Type of Short Story: Novella
Summary: Lavender is a boy. He knows it, but no one else seems to--until he goes to the witch. She understands, and her magic can give him what he needs, but she demands payment: he must accompany her and her son on a dangerous journey, across the mountains to another country. He is willing to do anything for the body he's always longed for, but he does not know how the journey will change him.
It had rained during the day, and the grass was damp; his skirt dragged in it and picked up water, so he wrapped it around his fist, uncomfortable. He could smell the faint, sweet scent of night flowers. They grew elsewhere in his village, but nowhere so thickly and abundantly as here, by the witch’s cave.
He found the entrance and stood there for a moment, gathering his courage. Then a voice issued from inside: “What is your name?” the witch demanded.
He stopped short, only at the mouth of the cave, and squinted into the blackness. There was just enough light that he could see the roiling smoke that filled it; how did she know he was here? Nevertheless, he cleared his throat and said, in the high-pitched voice that he hated, “Lavender.”
The witch laughed, sounding truly mirthful. “Strange name you have given yourself, boy. Well, come in, do not waste your time and mine standing about outside.”
Disbelieving, he stepped forward, into the smoke. “How did you—” He stopped suddenly, confused, when he came through the smoke and found that it was only a wall or curtain, and the inside of the cave was well-lit with lanterns, draped with curtains and well furnished. The witch sat on a wide wooden chair. She was nothing like what he had expected: so far from a crone, she was only a few years older than he; her hair was bound up about her head, and she was dressed neatly and modestly in a full skirt, a shift, and a tightly-laced bodice. Only her feet were scandalously bare. It was hard to believe that the cracked voice had come from this lovely young woman. The laugh, though, he thought fit her.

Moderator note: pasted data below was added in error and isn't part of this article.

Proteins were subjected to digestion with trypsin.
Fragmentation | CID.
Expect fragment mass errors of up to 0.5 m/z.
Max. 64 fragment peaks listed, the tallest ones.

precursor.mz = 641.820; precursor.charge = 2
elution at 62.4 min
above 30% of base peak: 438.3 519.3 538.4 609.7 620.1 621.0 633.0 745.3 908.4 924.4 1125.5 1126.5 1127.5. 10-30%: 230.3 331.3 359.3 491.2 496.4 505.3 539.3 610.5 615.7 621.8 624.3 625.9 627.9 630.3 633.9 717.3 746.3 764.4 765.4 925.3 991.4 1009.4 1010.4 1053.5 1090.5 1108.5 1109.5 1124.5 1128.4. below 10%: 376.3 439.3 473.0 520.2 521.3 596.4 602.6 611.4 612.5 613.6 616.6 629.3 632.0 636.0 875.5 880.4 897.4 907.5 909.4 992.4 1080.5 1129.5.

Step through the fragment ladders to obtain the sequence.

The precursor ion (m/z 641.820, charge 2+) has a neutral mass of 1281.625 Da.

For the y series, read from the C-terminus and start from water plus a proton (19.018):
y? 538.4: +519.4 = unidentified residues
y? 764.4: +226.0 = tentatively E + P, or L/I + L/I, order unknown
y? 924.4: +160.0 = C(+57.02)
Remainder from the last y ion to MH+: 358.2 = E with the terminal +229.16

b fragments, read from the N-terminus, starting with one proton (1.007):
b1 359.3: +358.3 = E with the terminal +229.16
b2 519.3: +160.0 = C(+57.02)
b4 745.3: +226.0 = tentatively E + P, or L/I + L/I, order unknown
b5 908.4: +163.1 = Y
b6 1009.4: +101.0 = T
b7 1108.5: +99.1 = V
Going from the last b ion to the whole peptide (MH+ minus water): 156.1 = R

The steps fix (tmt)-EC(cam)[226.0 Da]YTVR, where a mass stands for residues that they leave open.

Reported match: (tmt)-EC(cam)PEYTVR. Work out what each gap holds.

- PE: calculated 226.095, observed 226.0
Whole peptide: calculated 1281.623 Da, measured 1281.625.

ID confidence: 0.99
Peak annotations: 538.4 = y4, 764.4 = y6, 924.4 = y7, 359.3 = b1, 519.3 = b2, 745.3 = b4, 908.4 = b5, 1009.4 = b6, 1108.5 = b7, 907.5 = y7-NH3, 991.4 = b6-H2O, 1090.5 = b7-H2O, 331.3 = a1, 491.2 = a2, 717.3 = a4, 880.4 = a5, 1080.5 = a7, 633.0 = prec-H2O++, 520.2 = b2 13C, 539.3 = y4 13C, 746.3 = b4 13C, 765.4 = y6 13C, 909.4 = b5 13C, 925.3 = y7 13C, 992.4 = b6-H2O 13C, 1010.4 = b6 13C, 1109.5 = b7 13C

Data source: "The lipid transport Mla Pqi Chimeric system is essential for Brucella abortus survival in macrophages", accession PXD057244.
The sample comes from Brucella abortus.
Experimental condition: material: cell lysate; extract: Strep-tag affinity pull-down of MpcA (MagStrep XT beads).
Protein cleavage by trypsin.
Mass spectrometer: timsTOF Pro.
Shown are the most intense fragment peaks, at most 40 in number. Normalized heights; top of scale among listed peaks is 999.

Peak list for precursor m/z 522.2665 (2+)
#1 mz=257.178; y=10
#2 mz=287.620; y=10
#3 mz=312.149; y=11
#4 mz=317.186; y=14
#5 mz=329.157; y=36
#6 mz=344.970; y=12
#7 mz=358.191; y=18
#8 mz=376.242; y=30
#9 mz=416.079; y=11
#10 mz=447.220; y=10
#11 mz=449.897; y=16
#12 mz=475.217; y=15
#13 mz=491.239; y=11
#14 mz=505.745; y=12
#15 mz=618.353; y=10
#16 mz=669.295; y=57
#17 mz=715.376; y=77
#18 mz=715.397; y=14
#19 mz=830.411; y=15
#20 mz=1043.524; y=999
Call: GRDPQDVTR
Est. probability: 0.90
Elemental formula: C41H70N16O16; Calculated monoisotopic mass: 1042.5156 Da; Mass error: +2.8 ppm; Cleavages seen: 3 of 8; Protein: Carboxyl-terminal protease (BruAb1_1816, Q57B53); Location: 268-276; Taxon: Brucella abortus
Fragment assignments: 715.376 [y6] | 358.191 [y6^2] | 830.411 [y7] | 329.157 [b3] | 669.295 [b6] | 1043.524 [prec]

She smiled to see him, seeming to mock his confusion, or his surprise. “How did I know that you are a boy? Am I not a witch, and see what is in men’s hearts, and women’s too?” He only nodded, his throat too dry to fully respond.
“Your name,” she continued, “is not Lavender. The name I have seen for you is Journey.”
The name seemed to shake him from his head to his toes. He had not chosen a new name for himself; he had not had the courage. And the name was not one that was inherently masculine, like some he had toyed with—Valiant, Moon, Jaguar. But this name fit him so neatly and perfectly that he knew he could never answer to any other, from this moment on. He fell to his knees, still shaking. “I thank you, lady, for that name.”
“It is a gift, given freely,” said the witch, and her smile deepened. “But tell me what you would of me. I know you came here not only for a name.”
He lifted his head and clutched his skirt, wanting to wipe the sweat from his brow, but not wanting to appear disrespectful. “Lady, they say you are capable of all manner of transformations—animal to man, or man to animal, or even plant to animal…”
“My name is not ‘lady,’ but ‘Cicatrix,” she said. “They say many things of me, but this one is true.”
He swallowed. “Then please tell me, are you able to turn me truly from girl to boy?”
She stood from her chair and circled around him where he knelt on the floor, as though evaluating him. “I am,” she said at last. “But you will not be able to return to the life you had, and there is always a price.”
He nodded, staring at the spot of floor in front of him, where lay a rug worked in strange red-and-white patterns. He tried hard not to stare at her feet. “I have no need to return to my life. It is not a happy life. I will pay any price you wish—surely you knew that?”
She laughed again, and the sound was beautiful. “I knew, yes, that your need was great. But it is not for me to choose for you whether you will pay my price. Are you ready to hear it?”
“You must escort me to Atash.”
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